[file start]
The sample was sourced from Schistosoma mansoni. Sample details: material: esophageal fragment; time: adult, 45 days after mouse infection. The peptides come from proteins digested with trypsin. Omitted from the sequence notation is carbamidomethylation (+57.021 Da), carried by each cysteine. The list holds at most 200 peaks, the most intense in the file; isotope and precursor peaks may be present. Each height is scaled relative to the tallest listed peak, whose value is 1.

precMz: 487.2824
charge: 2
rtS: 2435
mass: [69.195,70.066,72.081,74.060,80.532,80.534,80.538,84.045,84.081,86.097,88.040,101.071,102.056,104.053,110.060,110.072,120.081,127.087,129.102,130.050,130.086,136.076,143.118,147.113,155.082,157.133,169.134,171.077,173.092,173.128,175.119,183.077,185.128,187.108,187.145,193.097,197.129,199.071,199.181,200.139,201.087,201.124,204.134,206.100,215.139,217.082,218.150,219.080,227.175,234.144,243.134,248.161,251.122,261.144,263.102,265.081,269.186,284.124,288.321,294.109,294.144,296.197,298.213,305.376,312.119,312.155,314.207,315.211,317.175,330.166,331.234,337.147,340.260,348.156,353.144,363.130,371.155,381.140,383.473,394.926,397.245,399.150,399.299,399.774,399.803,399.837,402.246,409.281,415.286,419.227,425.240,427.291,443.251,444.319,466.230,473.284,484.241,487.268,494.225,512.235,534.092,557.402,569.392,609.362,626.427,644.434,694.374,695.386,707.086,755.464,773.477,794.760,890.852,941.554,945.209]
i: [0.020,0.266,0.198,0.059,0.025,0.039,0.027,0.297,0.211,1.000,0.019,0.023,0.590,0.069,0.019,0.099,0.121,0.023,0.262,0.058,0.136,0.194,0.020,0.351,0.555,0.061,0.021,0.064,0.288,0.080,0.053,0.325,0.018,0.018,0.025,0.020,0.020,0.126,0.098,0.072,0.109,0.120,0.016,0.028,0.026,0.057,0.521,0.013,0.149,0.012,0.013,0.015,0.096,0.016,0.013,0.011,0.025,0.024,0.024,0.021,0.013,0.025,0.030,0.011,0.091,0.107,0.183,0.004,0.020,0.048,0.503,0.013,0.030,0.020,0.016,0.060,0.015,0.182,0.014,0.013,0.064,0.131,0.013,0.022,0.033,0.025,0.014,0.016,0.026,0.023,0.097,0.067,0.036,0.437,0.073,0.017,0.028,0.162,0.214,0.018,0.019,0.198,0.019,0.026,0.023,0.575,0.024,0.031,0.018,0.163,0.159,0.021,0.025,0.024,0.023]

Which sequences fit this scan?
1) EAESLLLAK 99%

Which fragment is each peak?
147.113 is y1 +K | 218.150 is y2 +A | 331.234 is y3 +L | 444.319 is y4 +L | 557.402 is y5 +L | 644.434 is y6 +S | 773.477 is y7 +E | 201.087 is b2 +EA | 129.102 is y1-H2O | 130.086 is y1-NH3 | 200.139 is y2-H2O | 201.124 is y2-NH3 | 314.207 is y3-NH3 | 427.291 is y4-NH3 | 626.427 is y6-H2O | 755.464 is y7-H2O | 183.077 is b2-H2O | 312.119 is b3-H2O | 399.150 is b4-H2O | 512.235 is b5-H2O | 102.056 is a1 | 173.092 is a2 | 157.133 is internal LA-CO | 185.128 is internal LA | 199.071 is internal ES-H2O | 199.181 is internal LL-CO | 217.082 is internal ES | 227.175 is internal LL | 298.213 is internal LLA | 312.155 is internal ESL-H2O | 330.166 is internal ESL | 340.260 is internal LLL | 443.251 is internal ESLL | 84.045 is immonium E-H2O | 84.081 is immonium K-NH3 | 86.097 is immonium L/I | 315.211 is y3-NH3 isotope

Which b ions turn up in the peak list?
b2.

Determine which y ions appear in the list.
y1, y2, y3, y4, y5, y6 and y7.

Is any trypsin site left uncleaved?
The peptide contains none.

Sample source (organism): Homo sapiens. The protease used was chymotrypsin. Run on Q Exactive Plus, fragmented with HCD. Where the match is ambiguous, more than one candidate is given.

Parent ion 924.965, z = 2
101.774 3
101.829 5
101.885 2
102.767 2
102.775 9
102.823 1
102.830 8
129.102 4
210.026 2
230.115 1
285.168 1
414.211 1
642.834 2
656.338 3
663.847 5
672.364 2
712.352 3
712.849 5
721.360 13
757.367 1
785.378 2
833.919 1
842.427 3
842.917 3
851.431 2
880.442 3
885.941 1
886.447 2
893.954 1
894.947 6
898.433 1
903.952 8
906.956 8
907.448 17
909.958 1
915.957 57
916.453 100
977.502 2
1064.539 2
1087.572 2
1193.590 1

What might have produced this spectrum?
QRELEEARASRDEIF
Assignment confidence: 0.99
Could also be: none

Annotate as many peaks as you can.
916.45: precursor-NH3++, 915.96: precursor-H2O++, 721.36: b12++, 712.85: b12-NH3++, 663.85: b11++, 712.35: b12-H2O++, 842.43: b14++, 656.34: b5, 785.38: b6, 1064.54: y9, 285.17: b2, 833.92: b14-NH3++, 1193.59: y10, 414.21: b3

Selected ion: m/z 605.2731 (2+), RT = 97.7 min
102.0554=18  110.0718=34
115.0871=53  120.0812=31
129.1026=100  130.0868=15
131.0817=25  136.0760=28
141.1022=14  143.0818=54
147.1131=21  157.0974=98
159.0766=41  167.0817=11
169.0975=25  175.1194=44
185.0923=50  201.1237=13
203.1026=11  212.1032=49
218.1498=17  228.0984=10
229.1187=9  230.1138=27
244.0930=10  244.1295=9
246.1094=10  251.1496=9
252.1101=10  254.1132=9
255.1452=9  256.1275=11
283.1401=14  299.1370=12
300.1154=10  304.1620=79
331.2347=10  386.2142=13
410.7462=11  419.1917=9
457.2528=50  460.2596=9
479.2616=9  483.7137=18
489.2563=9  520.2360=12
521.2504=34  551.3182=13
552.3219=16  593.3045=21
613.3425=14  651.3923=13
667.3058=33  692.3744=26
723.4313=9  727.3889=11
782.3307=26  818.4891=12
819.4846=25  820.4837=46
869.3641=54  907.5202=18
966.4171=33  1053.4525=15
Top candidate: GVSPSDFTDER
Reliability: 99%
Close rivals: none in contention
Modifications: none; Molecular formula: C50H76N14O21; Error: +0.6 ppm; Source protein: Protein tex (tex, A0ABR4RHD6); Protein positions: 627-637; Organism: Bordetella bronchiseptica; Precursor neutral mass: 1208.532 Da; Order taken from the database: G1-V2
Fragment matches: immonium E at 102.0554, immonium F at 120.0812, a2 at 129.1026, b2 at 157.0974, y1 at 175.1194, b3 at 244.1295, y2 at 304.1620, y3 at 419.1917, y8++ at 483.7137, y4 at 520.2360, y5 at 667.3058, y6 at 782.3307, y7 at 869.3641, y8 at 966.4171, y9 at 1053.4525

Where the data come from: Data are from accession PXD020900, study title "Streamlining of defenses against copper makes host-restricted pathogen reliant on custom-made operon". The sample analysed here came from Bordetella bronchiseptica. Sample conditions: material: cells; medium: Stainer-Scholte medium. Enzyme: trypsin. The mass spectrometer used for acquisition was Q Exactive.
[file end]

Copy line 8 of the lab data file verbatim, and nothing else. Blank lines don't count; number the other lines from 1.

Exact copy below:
1) EAESLLLAK 99%